AUBURN UNIVERSITY, Ala.—Simply put, soil carbon is part of the organic matter component of soil. Carbon in the soil is an important source of food for microorganisms in the soil.
“One handful of healthy soil contains billions of microorganisms—more microorganisms than there are people on earth,” said Audrey Gamble, an Alabama Cooperative Extension System soil scientist. “These microorganisms in soils are important for recycling nutrients for plant growth, purifying water and controlling pathogens.”
Soil includes four components: minerals, air, water and organic matter. Organic matter is composed of dead and living plant and animal materials—and is rich in carbon. Organic matter gives soil a dark rich color and performs many important functions in the soil, such as increasing the amount of nutrients and water a specific soil can hold.
Gamble, who is also an assistant professor in the Auburn University College of Agriculture’s Department of Crop, Soil and Environmental Sciences, said soil health is an important aspect of alleviating climate change.
“In a changing climate, it is important to find ways to reduce greenhouse gas concentrations in the atmosphere,” Gamble said. “Increasing soil carbon storage is one step that we can take to reduce carbon in the atmosphere and mitigate climate change.”
Gamble said reducing tillage is a great way to build soil carbon.
“Tillage speeds up decomposition of soil organic matter, releasing carbon back into the atmosphere,” she said. “So by reducing tillage, we can prevent or slow down the loss of carbon. Another excellent way to build soil carbon is with cover crops.”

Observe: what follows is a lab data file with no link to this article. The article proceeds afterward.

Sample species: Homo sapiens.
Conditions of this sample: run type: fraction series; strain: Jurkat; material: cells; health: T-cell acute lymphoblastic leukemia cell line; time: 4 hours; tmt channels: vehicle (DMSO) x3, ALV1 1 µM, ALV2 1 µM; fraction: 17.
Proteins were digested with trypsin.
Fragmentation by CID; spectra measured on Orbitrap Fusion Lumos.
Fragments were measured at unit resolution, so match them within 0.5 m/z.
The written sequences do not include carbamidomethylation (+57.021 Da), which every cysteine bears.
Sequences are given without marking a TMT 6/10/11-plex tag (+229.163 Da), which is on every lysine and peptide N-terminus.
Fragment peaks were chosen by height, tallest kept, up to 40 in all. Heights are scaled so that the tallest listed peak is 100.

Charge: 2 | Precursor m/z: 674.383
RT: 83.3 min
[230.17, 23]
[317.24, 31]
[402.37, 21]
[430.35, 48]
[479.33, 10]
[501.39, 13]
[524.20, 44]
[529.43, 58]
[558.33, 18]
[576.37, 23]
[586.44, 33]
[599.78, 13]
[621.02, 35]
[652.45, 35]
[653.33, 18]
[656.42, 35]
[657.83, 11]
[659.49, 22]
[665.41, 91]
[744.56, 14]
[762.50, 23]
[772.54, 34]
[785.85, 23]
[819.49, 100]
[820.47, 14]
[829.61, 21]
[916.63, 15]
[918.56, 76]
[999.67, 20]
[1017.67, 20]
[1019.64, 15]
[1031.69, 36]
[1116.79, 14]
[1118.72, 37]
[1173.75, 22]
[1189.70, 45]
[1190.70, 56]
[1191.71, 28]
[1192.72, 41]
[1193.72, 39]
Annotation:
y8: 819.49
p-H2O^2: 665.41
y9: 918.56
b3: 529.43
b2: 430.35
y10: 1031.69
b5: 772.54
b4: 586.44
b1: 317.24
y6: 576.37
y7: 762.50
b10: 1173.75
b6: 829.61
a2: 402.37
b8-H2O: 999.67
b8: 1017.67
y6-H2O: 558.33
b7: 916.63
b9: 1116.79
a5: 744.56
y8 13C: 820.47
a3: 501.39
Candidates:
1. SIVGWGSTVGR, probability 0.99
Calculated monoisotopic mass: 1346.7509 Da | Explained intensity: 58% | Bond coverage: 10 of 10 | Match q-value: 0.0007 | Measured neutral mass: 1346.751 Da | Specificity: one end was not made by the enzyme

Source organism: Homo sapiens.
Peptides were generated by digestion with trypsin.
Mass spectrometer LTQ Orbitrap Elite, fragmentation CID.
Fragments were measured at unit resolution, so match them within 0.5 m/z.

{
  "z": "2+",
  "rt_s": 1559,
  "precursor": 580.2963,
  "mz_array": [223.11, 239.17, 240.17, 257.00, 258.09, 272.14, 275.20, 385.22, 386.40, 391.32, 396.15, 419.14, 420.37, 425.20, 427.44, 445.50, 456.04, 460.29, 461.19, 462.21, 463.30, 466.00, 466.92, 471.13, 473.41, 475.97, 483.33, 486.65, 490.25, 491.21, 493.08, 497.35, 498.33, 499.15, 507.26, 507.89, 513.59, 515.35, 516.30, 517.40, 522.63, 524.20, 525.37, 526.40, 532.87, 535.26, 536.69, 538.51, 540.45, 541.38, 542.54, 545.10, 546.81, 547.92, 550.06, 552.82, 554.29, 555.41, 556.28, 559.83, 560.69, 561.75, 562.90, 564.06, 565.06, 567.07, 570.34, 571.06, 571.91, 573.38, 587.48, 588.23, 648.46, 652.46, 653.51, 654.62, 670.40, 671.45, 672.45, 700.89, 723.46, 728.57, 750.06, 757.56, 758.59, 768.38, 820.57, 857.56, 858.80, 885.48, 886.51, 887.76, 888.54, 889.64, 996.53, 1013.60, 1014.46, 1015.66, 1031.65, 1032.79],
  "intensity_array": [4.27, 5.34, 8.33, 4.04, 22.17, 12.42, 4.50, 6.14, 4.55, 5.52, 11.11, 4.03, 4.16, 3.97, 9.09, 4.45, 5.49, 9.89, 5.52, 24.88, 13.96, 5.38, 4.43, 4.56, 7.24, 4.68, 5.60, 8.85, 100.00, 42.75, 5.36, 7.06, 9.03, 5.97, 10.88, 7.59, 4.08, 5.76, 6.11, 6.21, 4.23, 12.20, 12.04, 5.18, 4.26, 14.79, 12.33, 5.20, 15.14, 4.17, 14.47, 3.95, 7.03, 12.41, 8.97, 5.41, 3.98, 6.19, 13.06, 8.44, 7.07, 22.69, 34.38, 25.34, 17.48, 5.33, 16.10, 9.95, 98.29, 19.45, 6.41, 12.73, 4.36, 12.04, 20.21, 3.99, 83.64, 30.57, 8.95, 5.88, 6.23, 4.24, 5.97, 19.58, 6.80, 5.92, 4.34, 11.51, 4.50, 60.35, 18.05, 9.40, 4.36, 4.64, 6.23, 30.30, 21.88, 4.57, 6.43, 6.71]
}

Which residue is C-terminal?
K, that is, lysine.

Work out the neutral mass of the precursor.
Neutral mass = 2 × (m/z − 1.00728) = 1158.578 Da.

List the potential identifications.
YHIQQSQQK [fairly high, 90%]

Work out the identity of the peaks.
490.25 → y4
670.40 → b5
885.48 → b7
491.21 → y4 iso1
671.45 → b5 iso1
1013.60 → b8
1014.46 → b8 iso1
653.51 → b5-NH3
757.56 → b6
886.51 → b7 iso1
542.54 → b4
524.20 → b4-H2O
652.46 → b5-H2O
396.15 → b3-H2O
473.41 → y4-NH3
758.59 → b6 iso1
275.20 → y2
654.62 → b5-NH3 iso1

Cover crops are crops that are not harvested. These are used specifically to protect the soil from erosion.
Gamble said cover crops build carbon by returning organic matter to the soil.
Old Rotation at Auburn University
“The Old Rotation at Auburn University is a great example of how agricultural management practices can affect soil carbon storage,” Gamble said.
The Old Rotation is a historic experiment that began in 1896 which contains two contrasting treatments, either no cover crop for the last 125 years or a winter cover crop for the last 125 years. The plots with cover crops store an additional 10 tons of carbon per acre compared to plots without a cover crop.
Measuring Soil Carbon
“We measure carbon in the soil by collecting soil samples and running them on a machine that heats the soil to high temperatures,” Gamble said. “The heat actually turns all of the carbon in the soil into carbon dioxide. So, really to measure carbon in the soil we measure the carbon dioxide as the machine heats the soil samples.”
She said it takes years—or even decades—to measurably build soil carbon.
“Soil type affects how long it takes to build carbon,” Gamble said. “For example, it takes longer to build carbon in sandy soils than in soils containing a lot of clay.”
Climate also affects soil carbon storage. It is more difficult to build in carbon in warm, humid climates.
Down to Earth: Agriculture Sustains Alabama
Alabama Extension is getting Down to Earth. Why? Because agriculture sustains Alabama. Whether your ag experience is in the grocery store, in the classroom or as your profession—Extension has a resource for you.
We are proud to be partnering with the Alabama Agribusiness Council, the Alabama Cattlemen’s Association, the Alabama Department of Agriculture and Industries, the Alabama Farmers Federation, the Alabama Poultry and Egg Association, the Alabama Forestry Commission, Sweet Grown Alabama and the Alabama Association of RC&D Councils.
Alabama Extension’s Down to Earth resources are available on www.aces.edu/go/DowntoEarth.